Tribute to Astrophysicist Vera Rubin, the “Mother” of Dark Matter
Astrophysicist Professor Vera Rubin, National Medal of Science awardee who confirmed the existence of dark matter, died on 25 December 2016.
Dark matter is “the invisible material that makes up more than 90% of the mass of the universe.” Rubin’s pioneering work progressed from 1965 to the late 1970s. Her webpage describes the beginning of this discovery:
“By the late 1970s, after Rubin and her colleagues had observed dozens of spirals, it was clear that something other than the visible mass was responsible for the stars’ motions. Analysis showed that each spiral galaxy is embedded in a spheroidal distribution of dark matter — a “halo.” The matter is not luminous, it extends beyond the optical galaxy, and it contains 5 to 10 times as much mass as the luminous galaxy. The stars’ response to the gravitational attraction of the matter produces the high velocities. As a result of Rubin’s groundbreaking work, it has become apparent that more than 90% of the universe is composed of dark matter.”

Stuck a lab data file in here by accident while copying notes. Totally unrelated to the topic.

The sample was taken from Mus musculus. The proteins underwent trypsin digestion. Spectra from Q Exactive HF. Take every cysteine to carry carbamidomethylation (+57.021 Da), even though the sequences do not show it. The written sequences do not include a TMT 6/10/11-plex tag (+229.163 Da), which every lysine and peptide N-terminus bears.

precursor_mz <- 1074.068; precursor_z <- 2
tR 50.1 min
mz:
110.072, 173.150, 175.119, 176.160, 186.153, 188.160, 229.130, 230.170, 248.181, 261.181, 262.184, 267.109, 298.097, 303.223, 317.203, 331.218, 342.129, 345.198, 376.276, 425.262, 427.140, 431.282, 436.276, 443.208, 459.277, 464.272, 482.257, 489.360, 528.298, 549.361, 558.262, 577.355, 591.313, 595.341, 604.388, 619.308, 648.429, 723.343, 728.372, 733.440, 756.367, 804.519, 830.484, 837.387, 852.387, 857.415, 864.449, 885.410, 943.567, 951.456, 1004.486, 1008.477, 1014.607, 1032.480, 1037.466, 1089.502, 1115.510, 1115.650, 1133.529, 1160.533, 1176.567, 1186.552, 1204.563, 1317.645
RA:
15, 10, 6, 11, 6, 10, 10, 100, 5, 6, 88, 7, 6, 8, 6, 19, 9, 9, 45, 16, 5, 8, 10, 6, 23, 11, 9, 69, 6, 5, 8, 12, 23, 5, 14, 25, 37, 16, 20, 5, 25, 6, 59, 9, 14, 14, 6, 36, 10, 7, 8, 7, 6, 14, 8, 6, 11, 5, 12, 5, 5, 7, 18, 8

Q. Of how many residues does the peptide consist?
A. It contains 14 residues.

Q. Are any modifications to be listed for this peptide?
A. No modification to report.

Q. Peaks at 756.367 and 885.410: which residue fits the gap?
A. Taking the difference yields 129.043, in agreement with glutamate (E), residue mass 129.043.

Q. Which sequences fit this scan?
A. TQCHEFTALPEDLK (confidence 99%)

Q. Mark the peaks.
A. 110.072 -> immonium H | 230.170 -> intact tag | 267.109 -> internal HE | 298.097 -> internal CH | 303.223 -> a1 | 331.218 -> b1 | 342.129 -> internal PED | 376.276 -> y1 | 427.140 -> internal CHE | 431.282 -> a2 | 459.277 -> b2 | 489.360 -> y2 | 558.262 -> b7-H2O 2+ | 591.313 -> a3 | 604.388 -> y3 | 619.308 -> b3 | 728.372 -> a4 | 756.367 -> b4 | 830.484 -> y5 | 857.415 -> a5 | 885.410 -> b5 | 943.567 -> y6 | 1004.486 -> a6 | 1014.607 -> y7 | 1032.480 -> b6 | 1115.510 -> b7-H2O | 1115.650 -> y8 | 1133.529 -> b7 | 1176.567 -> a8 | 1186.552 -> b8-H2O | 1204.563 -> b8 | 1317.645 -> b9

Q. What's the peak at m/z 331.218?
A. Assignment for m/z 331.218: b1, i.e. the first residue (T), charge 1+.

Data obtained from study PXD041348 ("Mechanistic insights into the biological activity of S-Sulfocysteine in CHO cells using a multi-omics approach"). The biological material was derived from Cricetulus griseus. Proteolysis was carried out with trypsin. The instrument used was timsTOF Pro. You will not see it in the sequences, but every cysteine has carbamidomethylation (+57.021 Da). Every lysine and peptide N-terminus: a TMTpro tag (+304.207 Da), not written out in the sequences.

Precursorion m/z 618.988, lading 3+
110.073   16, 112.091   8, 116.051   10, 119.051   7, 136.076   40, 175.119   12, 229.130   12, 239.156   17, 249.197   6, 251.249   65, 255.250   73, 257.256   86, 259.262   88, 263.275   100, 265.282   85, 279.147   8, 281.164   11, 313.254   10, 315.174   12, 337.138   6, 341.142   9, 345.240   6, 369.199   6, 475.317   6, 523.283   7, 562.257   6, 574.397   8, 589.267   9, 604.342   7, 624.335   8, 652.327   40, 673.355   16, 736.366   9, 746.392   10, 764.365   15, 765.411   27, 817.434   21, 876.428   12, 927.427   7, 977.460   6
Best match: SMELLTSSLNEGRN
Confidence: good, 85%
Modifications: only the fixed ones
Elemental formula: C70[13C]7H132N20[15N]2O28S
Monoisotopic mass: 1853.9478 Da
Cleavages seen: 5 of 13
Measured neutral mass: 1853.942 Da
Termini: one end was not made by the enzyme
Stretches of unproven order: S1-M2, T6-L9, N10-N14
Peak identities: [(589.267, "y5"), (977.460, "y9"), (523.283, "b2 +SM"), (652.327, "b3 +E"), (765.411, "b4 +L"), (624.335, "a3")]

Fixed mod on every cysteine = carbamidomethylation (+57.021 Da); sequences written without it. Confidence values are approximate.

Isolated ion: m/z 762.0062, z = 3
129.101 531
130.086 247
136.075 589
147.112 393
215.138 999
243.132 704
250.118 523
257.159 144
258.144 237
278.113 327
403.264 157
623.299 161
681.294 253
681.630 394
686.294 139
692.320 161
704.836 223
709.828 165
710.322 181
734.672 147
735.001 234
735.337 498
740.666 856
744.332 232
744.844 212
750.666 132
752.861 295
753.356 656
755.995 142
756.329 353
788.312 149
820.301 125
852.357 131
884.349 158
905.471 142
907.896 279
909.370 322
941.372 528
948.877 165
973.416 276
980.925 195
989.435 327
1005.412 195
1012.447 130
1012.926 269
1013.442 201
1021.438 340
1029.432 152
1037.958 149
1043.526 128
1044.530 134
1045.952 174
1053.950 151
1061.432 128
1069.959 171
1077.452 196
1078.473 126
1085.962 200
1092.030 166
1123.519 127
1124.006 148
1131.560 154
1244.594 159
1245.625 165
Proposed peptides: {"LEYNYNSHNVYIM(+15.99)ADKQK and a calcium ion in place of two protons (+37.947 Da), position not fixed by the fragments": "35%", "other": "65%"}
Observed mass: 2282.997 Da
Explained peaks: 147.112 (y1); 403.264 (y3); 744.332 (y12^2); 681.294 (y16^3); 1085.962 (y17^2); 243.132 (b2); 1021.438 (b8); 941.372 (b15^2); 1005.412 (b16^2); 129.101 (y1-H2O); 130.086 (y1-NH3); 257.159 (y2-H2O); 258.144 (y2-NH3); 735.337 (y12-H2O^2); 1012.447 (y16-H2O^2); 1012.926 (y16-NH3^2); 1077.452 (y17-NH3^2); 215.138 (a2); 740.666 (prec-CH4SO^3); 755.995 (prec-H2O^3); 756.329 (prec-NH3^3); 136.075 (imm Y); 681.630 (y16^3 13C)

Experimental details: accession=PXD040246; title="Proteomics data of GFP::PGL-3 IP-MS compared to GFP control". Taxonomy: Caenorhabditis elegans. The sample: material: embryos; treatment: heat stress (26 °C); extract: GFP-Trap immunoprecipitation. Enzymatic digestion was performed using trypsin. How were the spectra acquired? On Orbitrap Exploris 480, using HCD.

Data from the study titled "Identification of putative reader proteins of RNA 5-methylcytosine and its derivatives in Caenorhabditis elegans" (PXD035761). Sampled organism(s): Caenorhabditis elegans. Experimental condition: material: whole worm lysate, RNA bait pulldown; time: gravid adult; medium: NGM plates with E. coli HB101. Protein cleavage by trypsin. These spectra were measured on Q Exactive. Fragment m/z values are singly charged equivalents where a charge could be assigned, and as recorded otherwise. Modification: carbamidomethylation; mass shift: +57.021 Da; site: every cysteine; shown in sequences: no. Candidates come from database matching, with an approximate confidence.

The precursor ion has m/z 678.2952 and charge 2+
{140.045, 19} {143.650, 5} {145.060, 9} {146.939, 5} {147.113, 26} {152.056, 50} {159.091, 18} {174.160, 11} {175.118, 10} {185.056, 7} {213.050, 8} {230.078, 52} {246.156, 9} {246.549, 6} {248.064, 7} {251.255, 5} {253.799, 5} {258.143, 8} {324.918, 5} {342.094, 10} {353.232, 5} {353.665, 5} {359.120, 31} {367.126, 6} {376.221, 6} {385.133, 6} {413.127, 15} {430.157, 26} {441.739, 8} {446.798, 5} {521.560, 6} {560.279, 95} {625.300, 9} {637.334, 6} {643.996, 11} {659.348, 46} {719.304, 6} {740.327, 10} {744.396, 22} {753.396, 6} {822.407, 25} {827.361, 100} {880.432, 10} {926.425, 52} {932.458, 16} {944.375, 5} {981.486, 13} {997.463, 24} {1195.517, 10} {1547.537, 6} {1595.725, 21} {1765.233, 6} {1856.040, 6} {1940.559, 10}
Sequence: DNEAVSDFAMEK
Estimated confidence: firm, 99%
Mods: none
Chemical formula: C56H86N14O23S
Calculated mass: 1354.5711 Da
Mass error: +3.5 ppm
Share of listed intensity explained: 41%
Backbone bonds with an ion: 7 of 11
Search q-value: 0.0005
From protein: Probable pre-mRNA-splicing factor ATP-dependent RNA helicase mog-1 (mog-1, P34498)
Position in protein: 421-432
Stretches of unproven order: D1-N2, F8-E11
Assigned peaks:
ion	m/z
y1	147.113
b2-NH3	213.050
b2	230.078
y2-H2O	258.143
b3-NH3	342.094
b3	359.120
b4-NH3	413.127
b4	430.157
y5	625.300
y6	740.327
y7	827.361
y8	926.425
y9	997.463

Rubin’s research remained prolific until the early 2000s, as she continued to study various models for the composition of the dark halos. Among her most recent publications was an examination of the rotation curves of spiral galaxies.
Until her retirement, Rubin worked at the Carnegie Institution for Science Department of Terrestrial Magnetism in Washington, D.C. She was awarded the National Medal of Science in 1993. She was also a member of the National Academy of Sciences and in 1996, she received the Royal Astronomical Society’s Gold Medal, the first woman to do so 168 years after Caroline Hershel (1828).